CRMJ 315 Research Methods in Criminal Justice3 Credits

Research methods and their application to Criminal Justice.

Prerequisites: CRMJ 310, CRMJ 320, CRMJ 328, MATH 110 or higher, and STAT 215.

CRMJ 320 Corrections3 Credits

The role of corrections in the criminal justice system: history, guiding philosophies and theories, treatment approaches, custody issues, and supervision of offenders on probation and parole.

Prerequisites: CRMJ 201 or permission of instructor.

CRMJ 325 Juvenile Justice and Delinquency3 Credits

Juvenile delinquency and juvenile justice in the United States. Comparative component involved. Focus on the nature and extent of delinquency, causes of delinquency, theoretical explanations, patterns of delinquency, and social reaction to delinquency.

Prerequisites: CRMJ 310, CRMJ 320, and CRMJ 328.

CRMJ 328 American Court Systems3 Credits

The American court system; local, state, and national, including consideration of the impact of prosecutors, defense personnel, judges, and other factors on court decisions and the criminal justice system.

Prerequisites: CRMJ 201 or POLS 101.

Equivalent Course(s): POLS 328

CRMJ 330 Intimate Partner Violence3 Credits

Exploration of intimate partner violence including contributing individual, structural, and cultural factors, as well as various offender patterns and typologies. Examines why victims stay in abusive relationships, the consequences of intimate partner violence, and various system responses.

Prerequisites: CRMJ 310, CRMJ 320, and CRMJ 328.

Terms Typically Offered: Spring.

CRMJ 335 Community Policing3 Credits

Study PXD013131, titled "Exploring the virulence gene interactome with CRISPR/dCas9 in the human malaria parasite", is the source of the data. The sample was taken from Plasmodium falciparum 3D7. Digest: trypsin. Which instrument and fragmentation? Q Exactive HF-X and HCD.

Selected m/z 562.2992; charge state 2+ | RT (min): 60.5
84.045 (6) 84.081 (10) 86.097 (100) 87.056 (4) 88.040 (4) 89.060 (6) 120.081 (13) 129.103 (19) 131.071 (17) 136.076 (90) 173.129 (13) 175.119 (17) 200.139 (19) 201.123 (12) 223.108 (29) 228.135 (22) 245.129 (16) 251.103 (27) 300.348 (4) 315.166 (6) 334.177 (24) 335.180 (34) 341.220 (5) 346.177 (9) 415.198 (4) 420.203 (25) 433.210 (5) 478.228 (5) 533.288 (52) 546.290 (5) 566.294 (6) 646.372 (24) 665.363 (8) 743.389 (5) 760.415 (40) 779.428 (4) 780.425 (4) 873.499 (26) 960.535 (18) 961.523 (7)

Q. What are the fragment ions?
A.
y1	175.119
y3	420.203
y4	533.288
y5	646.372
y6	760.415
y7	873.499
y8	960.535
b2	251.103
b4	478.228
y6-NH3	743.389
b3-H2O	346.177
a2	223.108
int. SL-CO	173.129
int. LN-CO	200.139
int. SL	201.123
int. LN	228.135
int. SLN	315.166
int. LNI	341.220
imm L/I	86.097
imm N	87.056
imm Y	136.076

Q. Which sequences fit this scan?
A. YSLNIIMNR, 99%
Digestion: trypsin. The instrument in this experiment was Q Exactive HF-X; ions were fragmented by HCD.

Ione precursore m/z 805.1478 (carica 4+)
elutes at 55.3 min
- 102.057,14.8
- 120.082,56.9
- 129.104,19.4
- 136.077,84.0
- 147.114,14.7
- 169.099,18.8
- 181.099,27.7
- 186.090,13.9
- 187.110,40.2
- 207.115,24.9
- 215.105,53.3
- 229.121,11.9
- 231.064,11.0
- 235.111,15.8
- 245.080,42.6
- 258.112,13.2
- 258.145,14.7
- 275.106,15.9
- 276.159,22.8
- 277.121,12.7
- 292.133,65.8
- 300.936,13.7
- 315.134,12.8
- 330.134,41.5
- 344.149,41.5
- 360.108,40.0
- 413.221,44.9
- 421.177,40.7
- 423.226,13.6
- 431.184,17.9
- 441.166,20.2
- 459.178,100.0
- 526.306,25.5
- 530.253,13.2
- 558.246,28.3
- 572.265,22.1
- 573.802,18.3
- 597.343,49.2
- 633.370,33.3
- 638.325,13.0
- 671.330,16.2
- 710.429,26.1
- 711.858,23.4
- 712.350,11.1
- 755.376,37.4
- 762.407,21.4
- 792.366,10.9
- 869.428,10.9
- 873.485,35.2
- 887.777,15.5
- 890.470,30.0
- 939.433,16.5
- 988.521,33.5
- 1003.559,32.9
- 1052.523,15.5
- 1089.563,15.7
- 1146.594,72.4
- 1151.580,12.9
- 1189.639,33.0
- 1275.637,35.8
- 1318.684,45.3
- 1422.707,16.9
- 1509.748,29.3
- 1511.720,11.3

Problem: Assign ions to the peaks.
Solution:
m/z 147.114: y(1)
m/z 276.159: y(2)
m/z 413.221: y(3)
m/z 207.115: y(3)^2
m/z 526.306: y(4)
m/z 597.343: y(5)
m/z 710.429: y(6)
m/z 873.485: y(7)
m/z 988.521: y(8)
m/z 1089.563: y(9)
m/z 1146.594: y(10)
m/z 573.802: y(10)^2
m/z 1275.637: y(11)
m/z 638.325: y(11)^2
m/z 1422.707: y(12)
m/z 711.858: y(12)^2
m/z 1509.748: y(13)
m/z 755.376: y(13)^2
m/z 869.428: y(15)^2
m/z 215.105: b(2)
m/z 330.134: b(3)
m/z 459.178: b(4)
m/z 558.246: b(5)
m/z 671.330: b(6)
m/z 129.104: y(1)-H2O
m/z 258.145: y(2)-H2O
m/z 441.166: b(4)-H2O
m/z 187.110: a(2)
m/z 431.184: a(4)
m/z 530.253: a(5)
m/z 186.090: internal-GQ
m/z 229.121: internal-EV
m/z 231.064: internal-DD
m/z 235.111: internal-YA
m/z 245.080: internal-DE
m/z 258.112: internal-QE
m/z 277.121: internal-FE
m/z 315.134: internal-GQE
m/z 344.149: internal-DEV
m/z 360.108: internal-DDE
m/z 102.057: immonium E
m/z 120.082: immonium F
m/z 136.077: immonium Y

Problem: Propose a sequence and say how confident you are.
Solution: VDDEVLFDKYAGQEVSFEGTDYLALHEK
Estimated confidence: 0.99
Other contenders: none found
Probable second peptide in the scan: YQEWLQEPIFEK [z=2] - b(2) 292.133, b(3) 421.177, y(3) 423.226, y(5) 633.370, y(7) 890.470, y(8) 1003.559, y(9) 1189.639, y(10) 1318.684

Contemporary policing philosophy used and accepted by most policing organizations, domestic and foreign. Concept of community policing, history of the movement as well as the various issues in its adoption and implementation. Philosophy of community policing affecting both policing organizations and the community. Impact of community policing on crime, fear of crime, and the community in which utilized.

Prerequisites: CRMJ 310, CRMJ 320, and CRMJ 328.

CRMJ 340 Community Corrections3 Credits

Applied and practical approach to community corrections. Assessment, supervision, reintegration, and community partnerships emphasized. Special needs populations, unique issues and challenges, and insights into day-to-day experiences of various community corrections practitioners examined.

Prerequisites: CRMJ 310, CRMJ 320, and CRMJ 328.

CRMJ 345 Mental Illness and Crime3 Credits

Exploration of the role and impact of mental illness in various aspects of the criminal justice system. Context, treatment, and impact of mental health and illness in relation to crime will be considered.

Prerequisites: CRMJ 310, CRMJ 320, and CRMJ 328.

Terms Typically Offered: Spring.

CRMJ 360 Crime and Deviance3 Credits

Relationship between crime, deviance, and social control. Differences in definitions of criminal and deviant behaviors explored. Various criminological and sociological theories of deviance analyzed. Focus on relation to crime and social control. Societal response to deviance critically examined.

Prerequisites: CRMJ 310, CRMJ 320, and CRMJ 328.

CRMJ 370 Criminology3 Credits

Major paradigms in the field of criminology and major contributions to the field in the U.S. and abroad. Emphasis on socio-historical development and philosophical movements that shaped criminological theory and its implications for criminal justice.

Prerequisites: CRMJ 310, CRMJ 320, and CRMJ 328.

CRMJ 375 Women and Crime3 Credits